Monday, 5 October 2009

Bookcrossing makes the whole world a library

Up until 2 months ago, I was a booklover with a serious case of hoarding. It was getting to the point of ridiculous - I had just moved to Taiwan and now, with more limited space, I was having to double shelve my books. I was running out of room and I knew that this wouldn't (more likecouldn't) stop me from buying more books. Then it happened. One of the biggest epiphanies of my life, a major conversion - you could compare it to a "born again" moment: my aunt introduced me to bookcrossing.

Oh, sure, at first there was resistance: "You want me to what?! Give away my books? To random people?!" and denial: "I couldn't possibly do that, it's just not me!" but the sight of my groaning bookshelves and the thought of not being able to buy books because I wouldn't have anywhere to put them spurred me to action. "Fine!" I thought "Possibly there are a few books on there that I've read and won't ever want to read again.... Maybe."

After about 2 minutes I realised I had pulled about 10 books off my shelf that I had categorised "Never going to read that again" or "Hmm, what is that book doing on my shelf?!" Maybe there really was something here. Maybe I could clear some space on my beleaguered shelves for future purchases. I plonked down in front of my laptop with this pile of books and before I knew it I had registered myself and the books.

So what is bookcrossing anyway, you might be wondering? The Concise Oxford Dictionary defines bookcrossing as "the practice of leaving a book in a public place to be picked up and read by others, who then do likewise.” But as a short search of the site soon showed me, actually there is a lot more to bookcrossing than just this. The site also provides the forum for those a little shy of leaving their beloved books in public places to share books with others through either direct swaps, known as RABCKs (Random Acts of Book Crossing Kindness) or through bookrings or bookrays – a kind of extended, travelling bookclub where one book travels from one person to the next, all over the world.

The best thing about bookcrossing for me is the tracking aspect of it - every book is tracked through the website. A book that has been registered on the website is given a bookcrossing ID number (BCID) which is written in the front cover of the book. The person releasing the book then makes a journal entry about the book, saying what they thought of it, what their plans are for it and give it a rating out of 10. The book is then released, either in the “wild” - a public place such as a cafe, second-hand bookstore or park bench, or through a “controlled release” as a RABCK or as a bookring or ray. When the book is found or the intended recipient receives it, the releaser is notified by email when they make a journal entry – and so the record continues!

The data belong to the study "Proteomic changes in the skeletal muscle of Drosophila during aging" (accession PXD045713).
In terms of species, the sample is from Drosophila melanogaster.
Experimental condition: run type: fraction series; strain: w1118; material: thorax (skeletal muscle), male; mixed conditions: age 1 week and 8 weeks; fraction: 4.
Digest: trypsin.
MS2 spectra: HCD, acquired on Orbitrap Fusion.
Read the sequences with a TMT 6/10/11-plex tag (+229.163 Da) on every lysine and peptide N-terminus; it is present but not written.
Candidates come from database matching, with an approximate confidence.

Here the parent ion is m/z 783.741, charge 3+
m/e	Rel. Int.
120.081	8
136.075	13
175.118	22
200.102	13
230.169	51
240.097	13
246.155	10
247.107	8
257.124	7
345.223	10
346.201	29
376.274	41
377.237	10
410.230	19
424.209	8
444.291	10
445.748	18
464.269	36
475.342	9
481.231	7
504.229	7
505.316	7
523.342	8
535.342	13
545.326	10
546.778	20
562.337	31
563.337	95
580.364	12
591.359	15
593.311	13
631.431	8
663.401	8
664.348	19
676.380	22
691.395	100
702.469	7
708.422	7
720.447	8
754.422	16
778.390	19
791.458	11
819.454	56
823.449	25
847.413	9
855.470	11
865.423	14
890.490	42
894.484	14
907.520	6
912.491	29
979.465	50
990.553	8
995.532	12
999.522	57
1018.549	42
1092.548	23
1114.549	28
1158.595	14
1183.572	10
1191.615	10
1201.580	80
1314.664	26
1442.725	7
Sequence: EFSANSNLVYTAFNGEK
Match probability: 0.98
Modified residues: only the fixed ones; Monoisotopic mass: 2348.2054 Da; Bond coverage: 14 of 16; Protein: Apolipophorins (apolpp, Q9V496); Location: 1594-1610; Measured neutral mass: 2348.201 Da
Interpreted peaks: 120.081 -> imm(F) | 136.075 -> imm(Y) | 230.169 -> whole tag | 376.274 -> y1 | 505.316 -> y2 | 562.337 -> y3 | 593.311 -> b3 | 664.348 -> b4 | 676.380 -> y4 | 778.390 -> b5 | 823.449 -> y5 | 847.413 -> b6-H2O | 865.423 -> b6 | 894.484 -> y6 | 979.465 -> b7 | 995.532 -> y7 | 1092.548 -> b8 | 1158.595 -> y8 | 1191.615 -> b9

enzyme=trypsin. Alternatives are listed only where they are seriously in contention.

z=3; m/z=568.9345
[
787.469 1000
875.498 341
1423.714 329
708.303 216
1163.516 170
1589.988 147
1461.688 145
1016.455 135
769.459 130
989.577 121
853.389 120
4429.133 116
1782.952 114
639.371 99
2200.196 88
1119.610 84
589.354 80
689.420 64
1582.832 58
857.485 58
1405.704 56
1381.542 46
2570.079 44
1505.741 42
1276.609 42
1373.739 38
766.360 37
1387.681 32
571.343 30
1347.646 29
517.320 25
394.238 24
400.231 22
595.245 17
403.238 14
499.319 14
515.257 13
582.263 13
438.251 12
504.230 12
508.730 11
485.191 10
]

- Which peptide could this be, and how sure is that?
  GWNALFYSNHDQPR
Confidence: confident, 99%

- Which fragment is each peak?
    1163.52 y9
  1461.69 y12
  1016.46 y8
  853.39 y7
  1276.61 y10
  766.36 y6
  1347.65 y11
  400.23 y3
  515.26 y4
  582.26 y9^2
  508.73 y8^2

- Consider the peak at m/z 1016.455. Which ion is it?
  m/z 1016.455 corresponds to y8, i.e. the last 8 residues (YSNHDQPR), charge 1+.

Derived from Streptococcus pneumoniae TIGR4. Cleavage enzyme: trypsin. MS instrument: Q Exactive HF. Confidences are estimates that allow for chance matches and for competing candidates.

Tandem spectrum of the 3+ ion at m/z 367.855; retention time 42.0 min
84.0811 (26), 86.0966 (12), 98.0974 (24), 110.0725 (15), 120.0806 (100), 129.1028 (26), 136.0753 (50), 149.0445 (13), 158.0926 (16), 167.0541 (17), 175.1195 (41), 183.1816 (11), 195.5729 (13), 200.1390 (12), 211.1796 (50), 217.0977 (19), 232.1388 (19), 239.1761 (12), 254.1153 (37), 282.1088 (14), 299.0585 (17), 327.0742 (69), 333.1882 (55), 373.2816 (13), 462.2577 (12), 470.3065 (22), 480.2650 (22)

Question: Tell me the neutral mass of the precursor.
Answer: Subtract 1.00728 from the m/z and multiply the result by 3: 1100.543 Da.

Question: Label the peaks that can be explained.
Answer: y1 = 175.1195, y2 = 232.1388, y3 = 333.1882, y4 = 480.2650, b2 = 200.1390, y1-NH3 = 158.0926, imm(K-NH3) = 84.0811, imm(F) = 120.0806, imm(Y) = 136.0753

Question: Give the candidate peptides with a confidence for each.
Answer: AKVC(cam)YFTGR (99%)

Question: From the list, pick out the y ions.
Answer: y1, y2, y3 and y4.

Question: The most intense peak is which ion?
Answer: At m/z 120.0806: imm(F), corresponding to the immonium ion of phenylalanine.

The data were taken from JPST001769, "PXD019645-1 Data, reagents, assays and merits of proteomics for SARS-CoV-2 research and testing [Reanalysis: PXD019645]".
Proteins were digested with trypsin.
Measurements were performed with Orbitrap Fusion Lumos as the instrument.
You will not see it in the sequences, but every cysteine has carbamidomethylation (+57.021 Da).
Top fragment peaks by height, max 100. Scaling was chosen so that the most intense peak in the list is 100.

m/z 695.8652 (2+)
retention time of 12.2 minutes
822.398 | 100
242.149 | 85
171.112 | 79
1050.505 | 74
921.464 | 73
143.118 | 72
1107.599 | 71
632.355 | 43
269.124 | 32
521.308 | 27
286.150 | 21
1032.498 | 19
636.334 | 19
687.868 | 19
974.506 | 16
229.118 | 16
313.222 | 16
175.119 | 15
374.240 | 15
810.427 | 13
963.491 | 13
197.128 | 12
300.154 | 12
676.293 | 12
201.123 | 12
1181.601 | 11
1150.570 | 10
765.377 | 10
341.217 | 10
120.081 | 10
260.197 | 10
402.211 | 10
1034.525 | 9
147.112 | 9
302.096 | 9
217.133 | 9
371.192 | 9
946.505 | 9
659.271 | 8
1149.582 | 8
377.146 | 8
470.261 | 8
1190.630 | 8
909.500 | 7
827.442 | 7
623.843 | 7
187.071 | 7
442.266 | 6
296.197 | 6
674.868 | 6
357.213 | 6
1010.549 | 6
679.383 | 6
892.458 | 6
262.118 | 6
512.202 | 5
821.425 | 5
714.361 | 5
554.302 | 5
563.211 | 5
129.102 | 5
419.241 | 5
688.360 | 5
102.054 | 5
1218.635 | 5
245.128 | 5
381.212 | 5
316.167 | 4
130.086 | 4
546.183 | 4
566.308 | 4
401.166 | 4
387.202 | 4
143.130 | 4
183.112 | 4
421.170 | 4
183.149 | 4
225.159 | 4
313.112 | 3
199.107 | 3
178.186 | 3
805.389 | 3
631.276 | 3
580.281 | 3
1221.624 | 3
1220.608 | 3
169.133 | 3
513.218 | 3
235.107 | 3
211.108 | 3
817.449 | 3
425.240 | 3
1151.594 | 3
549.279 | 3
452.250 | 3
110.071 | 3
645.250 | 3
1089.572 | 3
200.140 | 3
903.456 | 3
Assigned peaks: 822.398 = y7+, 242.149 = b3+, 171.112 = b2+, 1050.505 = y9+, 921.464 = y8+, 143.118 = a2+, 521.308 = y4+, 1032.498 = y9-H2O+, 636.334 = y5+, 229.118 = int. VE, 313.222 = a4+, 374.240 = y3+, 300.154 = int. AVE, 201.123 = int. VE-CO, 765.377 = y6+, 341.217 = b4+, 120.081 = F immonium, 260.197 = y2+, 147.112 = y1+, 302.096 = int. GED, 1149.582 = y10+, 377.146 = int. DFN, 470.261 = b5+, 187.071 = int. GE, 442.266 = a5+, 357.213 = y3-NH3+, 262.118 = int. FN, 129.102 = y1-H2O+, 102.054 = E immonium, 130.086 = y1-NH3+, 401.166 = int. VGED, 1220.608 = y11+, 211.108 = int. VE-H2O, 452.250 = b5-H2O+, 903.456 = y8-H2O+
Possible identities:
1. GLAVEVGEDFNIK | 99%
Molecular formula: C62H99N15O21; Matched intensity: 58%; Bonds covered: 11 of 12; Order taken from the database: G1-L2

Within minutes I was seriously hooked. Now, after four weeks of it I have released 2 books into the "wild" at the Community Services Center in TianMu, Taipei and sent out 4 other books on controlled releases. This week I'm setting up my first attempt at a bookray. As if this weren't enough, I'm also trying to make the library of donated books in the Community Services Center an Official Book Crossing Zone so I can get more people in Taipei's international community involved in bookcrossing. With the amount of expats that come through there, just imagine where some of the books could end up!

Once my library dreams were constricted to just my own set of shelves but now I'm coming to embrace a bookcrossing motto - that the whole world is a library and if you truly love a book you set it free. If you find a bookcrossing book out there - check it out and sign up. It's a serious fun!

Image credit:


  1. I bookcrossed maybe ten years ago, but no one played along with me. If my books were ever discovered, no one followed up.

  2. Hi Caroline,

    Thanks for your comment! It's a pity nobody ever made a journal entry for your books! Have you checked back recently? Perhaps someone has by now!

    Mind you, I have to admit I'm more of a bookring/bookray fan - that way I know where the book is going and that people will journal it!